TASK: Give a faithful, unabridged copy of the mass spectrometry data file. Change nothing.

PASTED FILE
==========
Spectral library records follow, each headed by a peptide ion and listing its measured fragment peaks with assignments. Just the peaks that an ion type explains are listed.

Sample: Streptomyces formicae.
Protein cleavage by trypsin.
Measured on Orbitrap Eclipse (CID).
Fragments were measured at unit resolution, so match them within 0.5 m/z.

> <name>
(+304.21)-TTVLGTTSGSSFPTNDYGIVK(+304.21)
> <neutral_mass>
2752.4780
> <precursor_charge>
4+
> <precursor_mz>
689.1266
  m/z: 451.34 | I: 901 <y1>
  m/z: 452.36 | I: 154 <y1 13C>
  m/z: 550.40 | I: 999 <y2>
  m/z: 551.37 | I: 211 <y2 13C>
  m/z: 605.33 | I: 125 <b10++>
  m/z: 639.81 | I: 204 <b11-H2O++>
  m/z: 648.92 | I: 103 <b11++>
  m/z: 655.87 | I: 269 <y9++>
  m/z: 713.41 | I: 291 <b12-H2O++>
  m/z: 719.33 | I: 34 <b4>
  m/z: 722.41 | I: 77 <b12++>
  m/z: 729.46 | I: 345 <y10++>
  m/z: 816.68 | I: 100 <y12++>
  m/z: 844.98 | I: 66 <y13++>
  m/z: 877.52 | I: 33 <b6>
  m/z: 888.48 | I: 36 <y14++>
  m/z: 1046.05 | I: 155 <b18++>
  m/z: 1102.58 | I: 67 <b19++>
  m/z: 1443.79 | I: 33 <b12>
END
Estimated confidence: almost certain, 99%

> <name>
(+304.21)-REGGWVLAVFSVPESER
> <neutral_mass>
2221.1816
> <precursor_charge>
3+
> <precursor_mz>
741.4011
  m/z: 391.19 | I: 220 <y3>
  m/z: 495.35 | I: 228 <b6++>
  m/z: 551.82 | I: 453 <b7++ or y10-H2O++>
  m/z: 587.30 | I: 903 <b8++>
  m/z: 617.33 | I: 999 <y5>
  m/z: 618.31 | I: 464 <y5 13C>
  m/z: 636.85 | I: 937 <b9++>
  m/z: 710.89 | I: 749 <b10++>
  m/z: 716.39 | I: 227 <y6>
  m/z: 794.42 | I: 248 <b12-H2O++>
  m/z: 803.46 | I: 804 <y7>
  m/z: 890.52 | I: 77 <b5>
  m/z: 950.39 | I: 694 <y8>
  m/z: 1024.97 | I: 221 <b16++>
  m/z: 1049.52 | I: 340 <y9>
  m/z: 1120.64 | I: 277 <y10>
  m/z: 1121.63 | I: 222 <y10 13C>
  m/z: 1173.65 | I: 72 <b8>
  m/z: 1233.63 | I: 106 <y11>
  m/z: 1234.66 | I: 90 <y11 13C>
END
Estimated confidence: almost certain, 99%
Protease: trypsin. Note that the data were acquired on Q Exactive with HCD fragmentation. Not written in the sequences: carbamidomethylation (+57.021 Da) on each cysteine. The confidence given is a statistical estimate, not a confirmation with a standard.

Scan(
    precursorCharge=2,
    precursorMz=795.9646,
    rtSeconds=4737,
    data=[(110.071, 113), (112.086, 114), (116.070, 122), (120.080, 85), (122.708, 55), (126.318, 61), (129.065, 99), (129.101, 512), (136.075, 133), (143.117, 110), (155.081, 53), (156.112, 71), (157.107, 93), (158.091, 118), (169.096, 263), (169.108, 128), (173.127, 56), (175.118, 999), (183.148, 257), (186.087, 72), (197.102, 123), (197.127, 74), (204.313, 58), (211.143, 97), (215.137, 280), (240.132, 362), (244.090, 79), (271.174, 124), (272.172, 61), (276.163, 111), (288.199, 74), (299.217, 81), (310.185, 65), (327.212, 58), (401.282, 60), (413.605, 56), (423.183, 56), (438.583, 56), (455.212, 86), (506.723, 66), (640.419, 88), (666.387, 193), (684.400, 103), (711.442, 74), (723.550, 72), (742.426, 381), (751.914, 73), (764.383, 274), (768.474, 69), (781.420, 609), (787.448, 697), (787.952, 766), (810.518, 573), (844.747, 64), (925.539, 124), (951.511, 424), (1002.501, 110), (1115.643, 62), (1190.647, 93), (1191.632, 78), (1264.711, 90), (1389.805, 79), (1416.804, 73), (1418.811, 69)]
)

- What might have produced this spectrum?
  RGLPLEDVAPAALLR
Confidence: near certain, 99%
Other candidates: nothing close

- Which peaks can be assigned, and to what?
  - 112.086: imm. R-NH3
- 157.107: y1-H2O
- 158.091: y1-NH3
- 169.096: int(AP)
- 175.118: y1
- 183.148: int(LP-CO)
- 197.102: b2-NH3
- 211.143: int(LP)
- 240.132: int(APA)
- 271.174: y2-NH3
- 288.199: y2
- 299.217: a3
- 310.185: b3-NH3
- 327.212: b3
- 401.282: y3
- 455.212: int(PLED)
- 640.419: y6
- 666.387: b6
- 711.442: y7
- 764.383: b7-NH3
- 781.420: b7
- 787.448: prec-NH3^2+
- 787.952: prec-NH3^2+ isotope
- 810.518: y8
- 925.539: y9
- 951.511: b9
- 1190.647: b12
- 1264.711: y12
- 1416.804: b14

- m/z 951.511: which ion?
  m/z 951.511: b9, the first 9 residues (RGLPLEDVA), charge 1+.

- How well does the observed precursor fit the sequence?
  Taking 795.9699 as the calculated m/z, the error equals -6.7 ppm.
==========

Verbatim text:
Spectral library records follow, each headed by a peptide ion and listing its measured fragment peaks with assignments. Just the peaks that an ion type explains are listed.

Sample: Streptomyces formicae.
Protein cleavage by trypsin.
Measured on Orbitrap Eclipse (CID).
Fragments were measured at unit resolution, so match them within 0.5 m/z.

> <name>
(+304.21)-TTVLGTTSGSSFPTNDYGIVK(+304.21)
> <neutral_mass>
2752.4780
> <precursor_charge>
4+
> <precursor_mz>
689.1266
  m/z: 451.34 | I: 901 <y1>
  m/z: 452.36 | I: 154 <y1 13C>
  m/z: 550.40 | I: 999 <y2>
  m/z: 551.37 | I: 211 <y2 13C>
  m/z: 605.33 | I: 125 <b10++>
  m/z: 639.81 | I: 204 <b11-H2O++>
  m/z: 648.92 | I: 103 <b11++>
  m/z: 655.87 | I: 269 <y9++>
  m/z: 713.41 | I: 291 <b12-H2O++>
  m/z: 719.33 | I: 34 <b4>
  m/z: 722.41 | I: 77 <b12++>
  m/z: 729.46 | I: 345 <y10++>
  m/z: 816.68 | I: 100 <y12++>
  m/z: 844.98 | I: 66 <y13++>
  m/z: 877.52 | I: 33 <b6>
  m/z: 888.48 | I: 36 <y14++>
  m/z: 1046.05 | I: 155 <b18++>
  m/z: 1102.58 | I: 67 <b19++>
  m/z: 1443.79 | I: 33 <b12>
END
Estimated confidence: almost certain, 99%

> <name>
(+304.21)-REGGWVLAVFSVPESER
> <neutral_mass>
2221.1816
> <precursor_charge>
3+
> <precursor_mz>
741.4011
  m/z: 391.19 | I: 220 <y3>
  m/z: 495.35 | I: 228 <b6++>
  m/z: 551.82 | I: 453 <b7++ or y10-H2O++>
  m/z: 587.30 | I: 903 <b8++>
  m/z: 617.33 | I: 999 <y5>
  m/z: 618.31 | I: 464 <y5 13C>
  m/z: 636.85 | I: 937 <b9++>
  m/z: 710.89 | I: 749 <b10++>
  m/z: 716.39 | I: 227 <y6>
  m/z: 794.42 | I: 248 <b12-H2O++>
  m/z: 803.46 | I: 804 <y7>
  m/z: 890.52 | I: 77 <b5>
  m/z: 950.39 | I: 694 <y8>
  m/z: 1024.97 | I: 221 <b16++>
  m/z: 1049.52 | I: 340 <y9>
  m/z: 1120.64 | I: 277 <y10>
  m/z: 1121.63 | I: 222 <y10 13C>
  m/z: 1173.65 | I: 72 <b8>
  m/z: 1233.63 | I: 106 <y11>
  m/z: 1234.66 | I: 90 <y11 13C>
END
Estimated confidence: almost certain, 99%
Protease: trypsin. Note that the data were acquired on Q Exactive with HCD fragmentation. Not written in the sequences: carbamidomethylation (+57.021 Da) on each cysteine. The confidence given is a statistical estimate, not a confirmation with a standard.

Scan(
    precursorCharge=2,
    precursorMz=795.9646,
    rtSeconds=4737,
    data=[(110.071, 113), (112.086, 114), (116.070, 122), (120.080, 85), (122.708, 55), (126.318, 61), (129.065, 99), (129.101, 512), (136.075, 133), (143.117, 110), (155.081, 53), (156.112, 71), (157.107, 93), (158.091, 118), (169.096, 263), (169.108, 128), (173.127, 56), (175.118, 999), (183.148, 257), (186.087, 72), (197.102, 123), (197.127, 74), (204.313, 58), (211.143, 97), (215.137, 280), (240.132, 362), (244.090, 79), (271.174, 124), (272.172, 61), (276.163, 111), (288.199, 74), (299.217, 81), (310.185, 65), (327.212, 58), (401.282, 60), (413.605, 56), (423.183, 56), (438.583, 56), (455.212, 86), (506.723, 66), (640.419, 88), (666.387, 193), (684.400, 103), (711.442, 74), (723.550, 72), (742.426, 381), (751.914, 73), (764.383, 274), (768.474, 69), (781.420, 609), (787.448, 697), (787.952, 766), (810.518, 573), (844.747, 64), (925.539, 124), (951.511, 424), (1002.501, 110), (1115.643, 62), (1190.647, 93), (1191.632, 78), (1264.711, 90), (1389.805, 79), (1416.804, 73), (1418.811, 69)]
)

- What might have produced this spectrum?
  RGLPLEDVAPAALLR
Confidence: near certain, 99%
Other candidates: nothing close

- Which peaks can be assigned, and to what?
  - 112.086: imm. R-NH3
- 157.107: y1-H2O
- 158.091: y1-NH3
- 169.096: int(AP)
- 175.118: y1
- 183.148: int(LP-CO)
- 197.102: b2-NH3
- 211.143: int(LP)
- 240.132: int(APA)
- 271.174: y2-NH3
- 288.199: y2
- 299.217: a3
- 310.185: b3-NH3
- 327.212: b3
- 401.282: y3
- 455.212: int(PLED)
- 640.419: y6
- 666.387: b6
- 711.442: y7
- 764.383: b7-NH3
- 781.420: b7
- 787.448: prec-NH3^2+
- 787.952: prec-NH3^2+ isotope
- 810.518: y8
- 925.539: y9
- 951.511: b9
- 1190.647: b12
- 1264.711: y12
- 1416.804: b14

- m/z 951.511: which ion?
  m/z 951.511: b9, the first 9 residues (RGLPLEDVA), charge 1+.

- How well does the observed precursor fit the sequence?
  Taking 795.9699 as the calculated m/z, the error equals -6.7 ppm.